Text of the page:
Erin has already written about the sexual assault case in Huntsville, but I want to put it in the larger context of what I have been seeing, thinking, and discussing.
We have been hearing a lot about sexual assault and intercollegiate football of late (Florida, FSU, Missouri) in addition to the domestic violence allegations against professional football players.
Also still in the news is the campus (and spreading) activism about sexual assault in colleges.
These are not separate issues, even though they sometimes are covered and discussed in different spaces and places–including different sections of the newspapers and different television stations. But these differences, in presentation, speak to the visibility of the issues.
In the movement to fight against and seek awareness of campus sexual assault, the voices and images have been dominated by young women. There has been a concerted effort on the part of activists, like those involved in Know Your IX, to ensure that these are not just white women, or even just women.
However, looking at the coverage of perpetrators in stories about sexual assault activism we see something much different. In the cases of sexual assault by male college students (who are not athletes) we don’t see much at all. Their identities remain–in the media at least–largely invisible. This is somewhat ironic given that the media usually protects victim’s identities. But in the stories of women who come forward to protest their treatment by and at their schools, the men remain unidentified and their race is presumed to be white. This is not a criticism of the media coverage, rather an observation–an observation that emerged out of the coverage of male student-athletes who commit sexual assault. The picture we see in these situations is of assailants and not victims. The assailants have been football or basketball players who are Black men.
The similarity–no discussion of race. We know that men of any race can be perpetrators. But the majority of perpetrators being named and seen are Black men, who are athletes. This perpetuates the stereotypes of Black men, especially Black male athletes. as inherently violent. This is not to say that these men are innocent or that the schools have handled these cases well; the latter is certainly not true–but that the picture skewed.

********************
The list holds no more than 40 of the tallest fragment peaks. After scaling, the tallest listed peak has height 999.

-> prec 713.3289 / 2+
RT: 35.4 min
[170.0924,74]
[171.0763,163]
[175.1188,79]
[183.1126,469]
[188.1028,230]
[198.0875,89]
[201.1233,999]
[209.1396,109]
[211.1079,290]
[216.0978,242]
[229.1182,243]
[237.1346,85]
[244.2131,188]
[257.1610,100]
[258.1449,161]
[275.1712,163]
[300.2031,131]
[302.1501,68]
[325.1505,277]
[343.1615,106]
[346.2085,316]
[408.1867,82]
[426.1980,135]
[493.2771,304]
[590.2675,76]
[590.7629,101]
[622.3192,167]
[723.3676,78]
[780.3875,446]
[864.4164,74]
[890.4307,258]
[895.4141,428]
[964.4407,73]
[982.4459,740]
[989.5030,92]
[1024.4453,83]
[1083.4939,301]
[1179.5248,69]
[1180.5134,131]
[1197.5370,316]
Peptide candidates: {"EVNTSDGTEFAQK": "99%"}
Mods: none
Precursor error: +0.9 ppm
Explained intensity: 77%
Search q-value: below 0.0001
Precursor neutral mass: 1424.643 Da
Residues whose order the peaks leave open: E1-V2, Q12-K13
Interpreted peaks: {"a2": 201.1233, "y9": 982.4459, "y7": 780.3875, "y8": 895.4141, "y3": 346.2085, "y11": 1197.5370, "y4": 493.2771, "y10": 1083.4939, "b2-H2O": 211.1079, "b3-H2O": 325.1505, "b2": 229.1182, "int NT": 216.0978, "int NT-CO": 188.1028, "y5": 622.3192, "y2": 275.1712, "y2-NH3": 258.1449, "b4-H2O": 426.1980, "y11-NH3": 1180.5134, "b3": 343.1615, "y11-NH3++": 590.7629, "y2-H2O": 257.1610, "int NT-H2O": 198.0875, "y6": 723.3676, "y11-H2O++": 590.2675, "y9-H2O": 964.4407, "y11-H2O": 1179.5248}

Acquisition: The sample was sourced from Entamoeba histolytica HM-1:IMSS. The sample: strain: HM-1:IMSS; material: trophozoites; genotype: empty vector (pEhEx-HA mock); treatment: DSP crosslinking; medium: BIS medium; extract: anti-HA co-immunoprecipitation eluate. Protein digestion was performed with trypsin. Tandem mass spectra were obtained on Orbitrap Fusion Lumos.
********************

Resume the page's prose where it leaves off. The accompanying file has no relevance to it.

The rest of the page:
This is why the Huntsville case was an interesting interuption of sorts. Yes, a student athlete, but a hockey player. Again we know that hockey players can commit violence against women too (there are several current cases in the NHL), but we have not seen them in the coverage of sexual assault. And the athlete is white. (He is foreign-born, which of course does not negate his whiteness, but provides some complication of the good American white boy athlete image that runs in contrast to the violent Black athlete.)
But this case, despite being just as egregious as the ones we have heard so much about, received much less media attention. One might argue that this is because college hockey is not as popular a sport as college basketball and football (though as UNH alum, Erin and I might disagree) or he is not a high-profile athlete. But besides Jameis Winston, none of the other accused student-athletes have been national names.
I am glad that the Huntsville case was resolved and wish the others were being better handled, but in addition to questioning how these cases are being handled, we need to question what we are seeing (and not seeing).Powered by Sidelines